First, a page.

Mastering the Mig - BodyShop Business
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Mastering the Mig

When I was faced with writing about MIG welding, it brought back memories of a friend who has long since passed on to the other side. What my friend Bernie lacked in luck (hence his early demise from an untimely car accident), he made up for with good intentions.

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Contributing Editor Keith Combs is the body shop manager at Bill Roberts Chevrolet, where he’s been employed for more than 25 years. He was named GM/ASE Master Collision Repair/Refinish Technician of the year in 2000 and was one of the first to achieve GM’s World Class Technician status in 2002.

I hired Bernie because he represented himself as an authority in all that was needed in our business – even though I had no position that would be fitting for a being of his apparent superior knowledge and skill. He “needed a little money” since he’d just moved to our area to be closer to his mom in her later years. So I hired him, patting myself on the back for hiring such a knowledgeable person.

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As knowledgeable as Bernie was, however, attention to detail was one of the traits that sometimes eluded him.

One summer day, our boss’ son, Matt, brought his four-wheeler to the shop, requesting a “special project” be done on it. He wanted some rebar welded into the nerf bars to keep his feet from slipping down and getting trapped as the earth speedily rushed past. Bernie took it upon himself to help Matt – figuring he’d gain a few of those brownie points we all could use more of. So Bernie proceeded to roll the MIG welder over to whip out this “special project.”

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As Bernie was rushing around and preparing to weld the bars in place, I kept trying to get his attention. But Bernie brushed me off, assuring me that he knew what he was doing.

After he welded the bars in place, I asked if he was done. When he assured me that he was, I slapped the bars with my open hand and knocked loose the bar that was supposed to keep young Matt’s feet from hitting the ground.

Bernie looked up at me dumbfounded. I explained to him that the reason I was trying to get his attention earlier was to tell him to turn on the gas prior to welding the bars in place.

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Bernie had made a mistake that many of us often do. Although he’d meticulously prepped the weld areas, he’d overlooked one thing – and that’s all that’s required to make any procedure go amiss. Luckily, in this case, the problem had been found before any damage was done.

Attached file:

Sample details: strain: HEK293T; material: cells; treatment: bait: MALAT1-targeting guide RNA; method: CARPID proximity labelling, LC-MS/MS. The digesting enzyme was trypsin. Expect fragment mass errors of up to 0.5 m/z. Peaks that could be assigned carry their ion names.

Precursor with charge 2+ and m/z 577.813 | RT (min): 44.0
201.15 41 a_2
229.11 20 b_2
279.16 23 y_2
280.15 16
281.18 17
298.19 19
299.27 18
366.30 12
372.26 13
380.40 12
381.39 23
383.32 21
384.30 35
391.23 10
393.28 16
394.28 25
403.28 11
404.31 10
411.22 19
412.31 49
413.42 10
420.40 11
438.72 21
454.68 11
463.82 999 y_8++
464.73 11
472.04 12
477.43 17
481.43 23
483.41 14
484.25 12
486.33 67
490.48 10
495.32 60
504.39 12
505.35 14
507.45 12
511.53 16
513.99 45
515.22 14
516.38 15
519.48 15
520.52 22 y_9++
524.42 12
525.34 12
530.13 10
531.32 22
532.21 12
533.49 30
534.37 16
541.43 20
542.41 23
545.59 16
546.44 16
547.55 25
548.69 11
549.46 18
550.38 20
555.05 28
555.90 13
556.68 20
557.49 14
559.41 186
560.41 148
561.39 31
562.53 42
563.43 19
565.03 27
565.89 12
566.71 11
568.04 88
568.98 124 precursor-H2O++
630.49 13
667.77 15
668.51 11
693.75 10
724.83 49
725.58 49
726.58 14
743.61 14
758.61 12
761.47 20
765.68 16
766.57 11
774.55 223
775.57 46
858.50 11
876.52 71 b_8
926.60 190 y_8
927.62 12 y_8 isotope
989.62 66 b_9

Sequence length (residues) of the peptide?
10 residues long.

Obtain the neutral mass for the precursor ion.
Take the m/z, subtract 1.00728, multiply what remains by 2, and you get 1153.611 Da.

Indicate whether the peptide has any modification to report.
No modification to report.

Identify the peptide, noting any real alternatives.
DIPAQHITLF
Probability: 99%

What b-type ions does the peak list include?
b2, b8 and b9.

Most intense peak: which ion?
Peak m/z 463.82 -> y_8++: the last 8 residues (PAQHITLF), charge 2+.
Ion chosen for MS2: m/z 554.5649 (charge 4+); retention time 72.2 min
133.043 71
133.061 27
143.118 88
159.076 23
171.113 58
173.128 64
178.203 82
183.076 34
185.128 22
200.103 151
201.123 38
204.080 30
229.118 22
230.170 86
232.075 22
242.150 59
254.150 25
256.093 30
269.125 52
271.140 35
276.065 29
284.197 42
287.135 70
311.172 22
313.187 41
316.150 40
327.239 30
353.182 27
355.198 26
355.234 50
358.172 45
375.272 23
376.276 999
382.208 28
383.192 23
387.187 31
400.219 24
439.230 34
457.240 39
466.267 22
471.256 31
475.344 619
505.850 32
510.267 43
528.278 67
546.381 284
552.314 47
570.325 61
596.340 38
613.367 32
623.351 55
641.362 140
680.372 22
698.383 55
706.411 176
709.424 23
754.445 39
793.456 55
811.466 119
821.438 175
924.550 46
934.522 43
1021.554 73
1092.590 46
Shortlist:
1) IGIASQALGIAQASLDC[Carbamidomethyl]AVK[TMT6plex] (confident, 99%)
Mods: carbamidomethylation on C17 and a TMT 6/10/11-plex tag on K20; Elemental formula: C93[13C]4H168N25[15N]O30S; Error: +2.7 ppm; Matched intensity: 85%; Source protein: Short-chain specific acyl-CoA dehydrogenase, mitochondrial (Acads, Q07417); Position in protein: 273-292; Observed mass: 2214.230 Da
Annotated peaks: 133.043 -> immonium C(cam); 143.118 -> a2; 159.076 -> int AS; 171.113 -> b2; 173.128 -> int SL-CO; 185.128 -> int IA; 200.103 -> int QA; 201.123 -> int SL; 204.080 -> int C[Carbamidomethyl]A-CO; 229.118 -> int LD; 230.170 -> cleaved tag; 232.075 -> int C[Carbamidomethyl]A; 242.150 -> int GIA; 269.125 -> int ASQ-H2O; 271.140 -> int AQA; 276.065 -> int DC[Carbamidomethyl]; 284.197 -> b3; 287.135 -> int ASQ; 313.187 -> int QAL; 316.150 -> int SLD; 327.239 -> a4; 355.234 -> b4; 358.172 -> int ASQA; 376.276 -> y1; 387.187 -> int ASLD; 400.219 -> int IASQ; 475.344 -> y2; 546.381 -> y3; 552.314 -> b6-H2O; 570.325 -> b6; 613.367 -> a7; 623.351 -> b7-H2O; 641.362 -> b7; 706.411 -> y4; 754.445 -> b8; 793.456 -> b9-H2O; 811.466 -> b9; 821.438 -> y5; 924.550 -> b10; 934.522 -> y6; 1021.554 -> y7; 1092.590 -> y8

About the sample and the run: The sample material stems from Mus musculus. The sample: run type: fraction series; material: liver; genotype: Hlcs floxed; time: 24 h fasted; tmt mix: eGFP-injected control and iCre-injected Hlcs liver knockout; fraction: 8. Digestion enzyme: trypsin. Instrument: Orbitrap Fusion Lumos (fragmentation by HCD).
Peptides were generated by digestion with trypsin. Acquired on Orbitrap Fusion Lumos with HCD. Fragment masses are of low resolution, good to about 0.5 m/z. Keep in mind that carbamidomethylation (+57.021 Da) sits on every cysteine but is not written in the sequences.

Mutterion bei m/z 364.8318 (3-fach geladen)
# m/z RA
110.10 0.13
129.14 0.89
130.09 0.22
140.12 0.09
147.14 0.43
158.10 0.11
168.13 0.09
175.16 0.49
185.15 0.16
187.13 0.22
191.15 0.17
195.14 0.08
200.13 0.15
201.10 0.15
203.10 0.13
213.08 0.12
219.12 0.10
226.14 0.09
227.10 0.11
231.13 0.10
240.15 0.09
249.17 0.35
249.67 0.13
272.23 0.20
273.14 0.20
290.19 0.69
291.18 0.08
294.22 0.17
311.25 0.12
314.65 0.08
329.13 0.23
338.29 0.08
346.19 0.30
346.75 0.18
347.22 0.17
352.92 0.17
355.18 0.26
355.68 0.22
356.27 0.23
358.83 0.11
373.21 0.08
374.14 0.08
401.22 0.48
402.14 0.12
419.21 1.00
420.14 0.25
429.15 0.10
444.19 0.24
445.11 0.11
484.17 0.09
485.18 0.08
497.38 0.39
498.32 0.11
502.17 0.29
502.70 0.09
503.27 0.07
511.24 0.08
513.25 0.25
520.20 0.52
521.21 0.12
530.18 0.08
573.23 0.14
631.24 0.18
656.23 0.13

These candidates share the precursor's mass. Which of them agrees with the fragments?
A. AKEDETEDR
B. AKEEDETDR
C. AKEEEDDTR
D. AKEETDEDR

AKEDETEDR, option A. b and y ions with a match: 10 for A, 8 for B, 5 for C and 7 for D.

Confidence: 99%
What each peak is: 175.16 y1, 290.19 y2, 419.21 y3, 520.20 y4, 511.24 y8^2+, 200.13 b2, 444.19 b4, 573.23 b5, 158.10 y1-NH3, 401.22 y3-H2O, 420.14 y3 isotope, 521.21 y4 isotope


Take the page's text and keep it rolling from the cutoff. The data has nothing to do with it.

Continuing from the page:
Once he saw the error of his ways, Bernie quickly cleaned the welds and proceeded to weld the bars in with the gas added – and made a safe addition to Matt’s four-wheeler. He got rid of the proverbial “weak link” and restored his reputation.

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When it comes to MIG welding, leave any one detail undone, and it’ll compromise the whole repair. Don’t learn the hard way. The following tips will (hopefully) help to take the mystery out of MIG welding and to make your life in the body shop a little more pleasant.

Picking a Welder: Is Big Always Better?
Without a doubt, there are many types of welders out there, but the most user-friendly and versatile for the autobody repair technician is the MIG welder. Many other types of welders will weld certain materials better but, in my opinion, there’s no equal to the versatility and ease of use of the MIG.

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Most of us started out with instructions on using the welder – instructions that went something like, “it’s easy. Just pull the trigger and get the feel of it.” And, although we might not want to admit it, for some of us, that was the extent of our formal welding instruction. Granted, this illustrates the ease of use of the welder, but even so, we should all have a better understanding of the welding process, starting with choosing a welder.

I know you’re likely thinking that I’m getting ready to tell you the magic combination here, but don’t get your hopes up. What works for me may not work for you. But I can tell you that, basically, what you need is something simple and that for 90 percent of what we do in the autobody repair business, you don’t really need a welder with a lot of output. I’ve seen technicians buy a little 110-volt welder and mount it on a creeper with a small bottle, giving them a handy, compact unit that will take care of about 90 percent of their welding needs. I myself prefer and own a little heavier unit.